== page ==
That yields the image below. That does have the happy result of not considering the last note C as a cautionary. But it still considers the Bb in measure 13 to be a cautionary, and it most certainly is not because the only non-flatted B anywhere around that is in the first ending, which should be disregarded for the purpose of cautionaries. And just to reiterate, I consider these very minor points, and only bring this up in the spirit of helping Steinberg reach a new level with their product in due course.

Your comment about the spelling of the last note in measure 12 points to another such case. I have argued that notation products need to become “harmonically aware”. It is certainly true that many of the people initially attracted to Dorico already have an advanced understanding of music theory and are quite happy to do things, such as spelling accidentals properly, manually. By the same token, many of the people who initially used sequencers were high-level stage or studio performers who may not have needed or wanted too much help from the software. But I do believe the tools can and should evolve to make EVERYBODY more productive, from newbies to the most advanced players.

What I call “harmonic awareness” is, conceptually, having the notation program use the harmonic information that is available to guide the composer to a better result. Cubase already does much of this with its implementation of chord tracks. Not coincidentally, just yesterday Presonis announced StudioOne version 4, which matches Cubase’s chord tracks, and goes one step farther. With Cubase, the composer can enter chord information and cause the sequencer to alter pitches as necessary to conform with the harmony. The composer can try different chords, and the individual voices will automatically adjust to conform to the new harmony. It is all optional and selectable, of course, so nobody is forced to work that way. The UI also provides tools to guide the composer to other chords to consider, if looking for a little variation, intensity, or whatever.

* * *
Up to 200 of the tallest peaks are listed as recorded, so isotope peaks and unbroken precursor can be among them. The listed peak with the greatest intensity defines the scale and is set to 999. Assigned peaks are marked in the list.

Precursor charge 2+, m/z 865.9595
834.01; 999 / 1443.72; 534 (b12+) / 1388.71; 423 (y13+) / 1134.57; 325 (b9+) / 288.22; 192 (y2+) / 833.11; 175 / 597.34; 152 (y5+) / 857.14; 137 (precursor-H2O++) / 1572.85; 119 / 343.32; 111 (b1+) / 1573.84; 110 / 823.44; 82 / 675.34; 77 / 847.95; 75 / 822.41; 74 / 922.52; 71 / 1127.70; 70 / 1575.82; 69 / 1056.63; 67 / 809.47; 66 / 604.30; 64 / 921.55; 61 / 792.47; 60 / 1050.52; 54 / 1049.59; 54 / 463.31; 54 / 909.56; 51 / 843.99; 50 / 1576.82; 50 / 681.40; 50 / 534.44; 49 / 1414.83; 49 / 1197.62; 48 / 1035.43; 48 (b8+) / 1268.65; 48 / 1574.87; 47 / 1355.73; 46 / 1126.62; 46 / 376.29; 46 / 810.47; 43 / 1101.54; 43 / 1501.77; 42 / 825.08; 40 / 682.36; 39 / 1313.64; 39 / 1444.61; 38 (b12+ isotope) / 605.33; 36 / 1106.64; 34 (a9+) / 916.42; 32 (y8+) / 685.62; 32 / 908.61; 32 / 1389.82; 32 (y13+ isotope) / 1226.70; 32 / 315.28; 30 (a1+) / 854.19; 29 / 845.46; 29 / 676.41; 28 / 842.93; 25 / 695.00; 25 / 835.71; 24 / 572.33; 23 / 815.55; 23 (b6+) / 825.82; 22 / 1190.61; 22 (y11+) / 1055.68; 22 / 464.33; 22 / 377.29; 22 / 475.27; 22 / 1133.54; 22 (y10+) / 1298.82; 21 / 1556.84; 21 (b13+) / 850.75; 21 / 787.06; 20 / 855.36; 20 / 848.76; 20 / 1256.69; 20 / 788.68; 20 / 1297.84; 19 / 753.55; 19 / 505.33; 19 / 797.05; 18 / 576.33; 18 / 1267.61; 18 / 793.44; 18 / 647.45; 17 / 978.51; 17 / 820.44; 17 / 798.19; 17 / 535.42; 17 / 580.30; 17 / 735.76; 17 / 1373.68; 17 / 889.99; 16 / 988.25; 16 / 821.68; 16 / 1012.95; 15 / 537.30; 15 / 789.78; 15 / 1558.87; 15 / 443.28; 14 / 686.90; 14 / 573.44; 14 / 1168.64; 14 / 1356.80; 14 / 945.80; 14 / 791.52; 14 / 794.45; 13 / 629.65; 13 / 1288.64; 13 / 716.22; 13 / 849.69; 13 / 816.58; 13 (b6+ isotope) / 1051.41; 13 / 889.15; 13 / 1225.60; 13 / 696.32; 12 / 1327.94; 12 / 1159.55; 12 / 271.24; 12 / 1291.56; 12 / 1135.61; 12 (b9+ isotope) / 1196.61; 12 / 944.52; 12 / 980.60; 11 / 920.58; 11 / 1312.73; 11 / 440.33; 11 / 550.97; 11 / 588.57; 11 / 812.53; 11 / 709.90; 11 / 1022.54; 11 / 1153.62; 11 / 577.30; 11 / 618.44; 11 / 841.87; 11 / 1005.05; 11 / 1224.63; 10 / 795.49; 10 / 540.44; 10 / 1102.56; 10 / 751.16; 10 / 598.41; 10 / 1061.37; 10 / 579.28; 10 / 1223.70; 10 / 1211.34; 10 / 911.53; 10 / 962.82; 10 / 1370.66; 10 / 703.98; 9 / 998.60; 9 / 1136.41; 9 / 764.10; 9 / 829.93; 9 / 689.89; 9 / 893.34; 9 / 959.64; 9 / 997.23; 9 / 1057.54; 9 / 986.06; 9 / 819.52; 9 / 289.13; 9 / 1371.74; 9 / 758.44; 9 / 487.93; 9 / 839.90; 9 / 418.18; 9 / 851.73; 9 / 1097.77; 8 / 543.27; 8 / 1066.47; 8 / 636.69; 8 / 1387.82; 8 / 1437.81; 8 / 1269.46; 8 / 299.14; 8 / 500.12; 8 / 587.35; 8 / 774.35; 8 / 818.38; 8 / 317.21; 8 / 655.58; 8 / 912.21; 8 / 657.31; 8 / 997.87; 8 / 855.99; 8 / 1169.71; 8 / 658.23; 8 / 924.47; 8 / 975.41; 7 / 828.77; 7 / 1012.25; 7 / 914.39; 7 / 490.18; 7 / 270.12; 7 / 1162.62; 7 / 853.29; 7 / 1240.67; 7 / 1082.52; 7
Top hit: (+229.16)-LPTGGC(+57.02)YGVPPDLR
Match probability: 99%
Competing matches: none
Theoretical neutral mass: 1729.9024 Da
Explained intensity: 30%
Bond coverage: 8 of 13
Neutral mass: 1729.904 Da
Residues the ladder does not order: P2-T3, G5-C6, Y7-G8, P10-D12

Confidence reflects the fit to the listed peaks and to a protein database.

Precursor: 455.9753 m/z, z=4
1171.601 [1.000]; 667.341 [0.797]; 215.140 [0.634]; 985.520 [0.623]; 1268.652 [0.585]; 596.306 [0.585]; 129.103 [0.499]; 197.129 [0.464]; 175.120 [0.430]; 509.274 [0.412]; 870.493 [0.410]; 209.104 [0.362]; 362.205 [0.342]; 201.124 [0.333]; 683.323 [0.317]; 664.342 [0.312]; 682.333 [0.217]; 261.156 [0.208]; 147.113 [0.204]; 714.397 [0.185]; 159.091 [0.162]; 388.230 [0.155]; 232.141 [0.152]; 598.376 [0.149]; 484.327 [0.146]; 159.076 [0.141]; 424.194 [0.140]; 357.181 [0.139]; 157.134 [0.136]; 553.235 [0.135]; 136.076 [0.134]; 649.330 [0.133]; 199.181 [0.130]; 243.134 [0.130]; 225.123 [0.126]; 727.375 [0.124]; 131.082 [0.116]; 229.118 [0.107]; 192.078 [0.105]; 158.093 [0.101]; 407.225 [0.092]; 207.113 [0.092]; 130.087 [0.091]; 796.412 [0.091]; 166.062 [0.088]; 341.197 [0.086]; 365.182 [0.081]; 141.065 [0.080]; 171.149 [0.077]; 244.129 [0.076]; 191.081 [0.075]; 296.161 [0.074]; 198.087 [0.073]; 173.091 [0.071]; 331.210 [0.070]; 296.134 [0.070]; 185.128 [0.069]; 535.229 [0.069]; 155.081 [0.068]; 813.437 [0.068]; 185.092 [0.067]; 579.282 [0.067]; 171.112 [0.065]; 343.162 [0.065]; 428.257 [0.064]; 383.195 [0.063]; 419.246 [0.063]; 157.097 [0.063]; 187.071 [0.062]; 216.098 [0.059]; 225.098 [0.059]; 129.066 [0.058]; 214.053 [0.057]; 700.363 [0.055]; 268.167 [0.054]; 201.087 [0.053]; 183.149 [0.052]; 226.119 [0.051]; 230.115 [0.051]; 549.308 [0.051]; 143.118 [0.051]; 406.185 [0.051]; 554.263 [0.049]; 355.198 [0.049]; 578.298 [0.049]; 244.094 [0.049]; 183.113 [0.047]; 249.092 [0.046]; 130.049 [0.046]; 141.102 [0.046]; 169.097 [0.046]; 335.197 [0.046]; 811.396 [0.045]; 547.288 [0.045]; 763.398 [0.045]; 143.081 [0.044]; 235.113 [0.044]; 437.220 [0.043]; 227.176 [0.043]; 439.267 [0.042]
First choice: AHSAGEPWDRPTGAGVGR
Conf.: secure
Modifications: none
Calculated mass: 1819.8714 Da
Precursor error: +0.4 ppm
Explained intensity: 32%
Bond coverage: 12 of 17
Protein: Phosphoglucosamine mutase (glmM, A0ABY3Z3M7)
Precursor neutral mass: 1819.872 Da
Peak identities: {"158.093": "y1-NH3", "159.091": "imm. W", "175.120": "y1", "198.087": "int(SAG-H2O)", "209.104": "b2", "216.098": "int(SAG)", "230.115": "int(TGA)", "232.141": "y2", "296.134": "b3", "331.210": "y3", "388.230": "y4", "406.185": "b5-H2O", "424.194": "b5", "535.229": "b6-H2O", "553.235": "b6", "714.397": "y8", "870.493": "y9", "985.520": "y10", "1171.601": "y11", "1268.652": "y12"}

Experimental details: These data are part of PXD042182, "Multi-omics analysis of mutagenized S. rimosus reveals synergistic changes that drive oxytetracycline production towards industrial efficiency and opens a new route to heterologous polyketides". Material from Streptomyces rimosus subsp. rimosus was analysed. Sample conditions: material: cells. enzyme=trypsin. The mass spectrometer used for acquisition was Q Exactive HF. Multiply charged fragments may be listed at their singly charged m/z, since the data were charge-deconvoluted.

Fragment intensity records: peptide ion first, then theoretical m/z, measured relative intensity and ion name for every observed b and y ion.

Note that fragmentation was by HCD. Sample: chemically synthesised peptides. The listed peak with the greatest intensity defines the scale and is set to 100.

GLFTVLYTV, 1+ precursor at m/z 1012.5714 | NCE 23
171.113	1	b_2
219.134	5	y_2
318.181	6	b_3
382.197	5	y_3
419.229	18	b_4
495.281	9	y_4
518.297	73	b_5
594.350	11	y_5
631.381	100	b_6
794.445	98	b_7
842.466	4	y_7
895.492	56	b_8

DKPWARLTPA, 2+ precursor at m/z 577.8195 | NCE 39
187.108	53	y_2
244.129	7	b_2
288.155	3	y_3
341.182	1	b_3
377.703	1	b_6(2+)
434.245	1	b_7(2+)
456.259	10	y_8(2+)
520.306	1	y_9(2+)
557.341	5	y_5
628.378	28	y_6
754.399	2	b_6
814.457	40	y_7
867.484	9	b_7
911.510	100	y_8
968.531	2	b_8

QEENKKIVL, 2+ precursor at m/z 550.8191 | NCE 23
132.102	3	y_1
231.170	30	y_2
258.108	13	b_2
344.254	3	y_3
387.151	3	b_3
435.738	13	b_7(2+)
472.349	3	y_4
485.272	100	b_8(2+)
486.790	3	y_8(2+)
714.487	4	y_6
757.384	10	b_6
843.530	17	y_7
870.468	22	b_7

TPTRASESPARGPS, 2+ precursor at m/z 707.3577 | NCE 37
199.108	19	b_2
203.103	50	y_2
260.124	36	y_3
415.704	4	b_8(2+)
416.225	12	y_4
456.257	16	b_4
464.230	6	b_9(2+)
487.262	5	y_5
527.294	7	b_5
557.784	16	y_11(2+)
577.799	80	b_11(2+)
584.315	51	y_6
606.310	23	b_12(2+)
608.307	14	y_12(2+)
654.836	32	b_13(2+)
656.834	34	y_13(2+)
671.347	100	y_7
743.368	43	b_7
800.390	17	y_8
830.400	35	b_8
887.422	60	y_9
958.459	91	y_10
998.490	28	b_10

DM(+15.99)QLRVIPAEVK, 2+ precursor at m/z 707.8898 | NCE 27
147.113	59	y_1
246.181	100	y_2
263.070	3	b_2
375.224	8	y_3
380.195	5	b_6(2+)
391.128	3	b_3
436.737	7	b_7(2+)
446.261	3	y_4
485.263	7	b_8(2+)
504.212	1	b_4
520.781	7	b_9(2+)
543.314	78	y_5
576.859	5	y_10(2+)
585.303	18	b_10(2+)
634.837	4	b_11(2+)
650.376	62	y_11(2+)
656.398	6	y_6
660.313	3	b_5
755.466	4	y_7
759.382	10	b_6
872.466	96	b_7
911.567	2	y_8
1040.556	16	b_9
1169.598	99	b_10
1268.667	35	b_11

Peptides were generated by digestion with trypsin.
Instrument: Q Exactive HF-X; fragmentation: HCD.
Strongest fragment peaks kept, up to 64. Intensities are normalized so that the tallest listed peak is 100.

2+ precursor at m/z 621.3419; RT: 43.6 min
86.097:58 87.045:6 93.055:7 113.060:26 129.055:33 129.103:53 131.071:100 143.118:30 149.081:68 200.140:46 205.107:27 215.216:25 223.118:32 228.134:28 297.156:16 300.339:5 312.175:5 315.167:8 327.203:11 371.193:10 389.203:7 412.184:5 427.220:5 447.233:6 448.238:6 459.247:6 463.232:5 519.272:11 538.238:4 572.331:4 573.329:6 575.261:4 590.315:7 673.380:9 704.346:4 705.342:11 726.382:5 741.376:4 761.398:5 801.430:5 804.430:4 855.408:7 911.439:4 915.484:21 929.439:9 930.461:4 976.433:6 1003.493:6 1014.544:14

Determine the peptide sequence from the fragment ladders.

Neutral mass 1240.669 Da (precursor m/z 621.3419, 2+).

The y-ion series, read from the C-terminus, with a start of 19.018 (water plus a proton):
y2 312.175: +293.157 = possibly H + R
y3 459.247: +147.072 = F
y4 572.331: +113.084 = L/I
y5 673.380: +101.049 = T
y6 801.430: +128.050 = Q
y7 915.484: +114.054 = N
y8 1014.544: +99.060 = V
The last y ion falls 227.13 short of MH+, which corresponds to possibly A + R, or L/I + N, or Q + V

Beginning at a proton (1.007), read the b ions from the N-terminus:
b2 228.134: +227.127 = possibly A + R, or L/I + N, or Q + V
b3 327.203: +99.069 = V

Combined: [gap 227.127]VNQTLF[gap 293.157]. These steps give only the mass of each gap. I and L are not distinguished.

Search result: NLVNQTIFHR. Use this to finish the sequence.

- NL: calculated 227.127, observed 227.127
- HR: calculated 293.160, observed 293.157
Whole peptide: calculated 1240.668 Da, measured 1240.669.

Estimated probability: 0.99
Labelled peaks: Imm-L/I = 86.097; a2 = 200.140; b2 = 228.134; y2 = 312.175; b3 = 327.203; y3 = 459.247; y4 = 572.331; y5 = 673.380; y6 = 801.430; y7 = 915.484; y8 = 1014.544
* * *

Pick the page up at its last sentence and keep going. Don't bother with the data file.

Presonus takes it one step farther by being able to discern the harmonies from the existing MIDI data – and also from WAVs. This is all very powerful stuff for a composer or arranger. I’m sure this could feel a bit offensive to a person who is primarily concerned with engraving a work that has already been composed by other means, perhaps centuries ago. But these features are purely optional.

To me, it makes perfect sense for Dorico to also adopt such a “harmonically aware” framework. As a simple idea, I would love to have the OPTION to turn on note coloring to operate in several modes:
Mode 1) Different colors for each voice
Mode 2) Different colors for instrument range (green for the intermediate range, orange for advanced players, and red for out of range)
Mode 3) Different colors for tonal friendliness, so to speak (black for basic tones – root and 5th, green for guide tones – 3rd & 7th, orange for color tones – notes compatible with the scale defined by the chord, and red for notes that are completely outside.

And this “harmonic awareness” should also make better decisions with enharmonic spellings, such as you pointed out.

Given where the product is today, I don’t really expect Dorico to do these things for several years. But the team should be thinking very seriously about this. It is a real thing, and “chord tracks” functions will eventually be considered standard stuff.

Not dense at all and totally right. Given the II-V cadenza, not doubt about it.

Actually Craig, Dorico’s already (fairly) harmonically aware, though not in terms of understanding chord symbols and relating the notated music to the chord track. If you’d not typed in a second time bar at all, you’d get this.

I know; I just tried.
In this case, the spelling of that note again comes down to the fact that Dorico doesn’t yet understand how to deal with first and second time bars when it comes to this sort of thing. Daniel’s already explained, on this very thread, that there’s more work to do in this area and they know about it. You’re preaching to the choir!

Leo,
Yes - I understand that’s not the point of the conversation, just wanted to point it out in case OP wasn’t aware :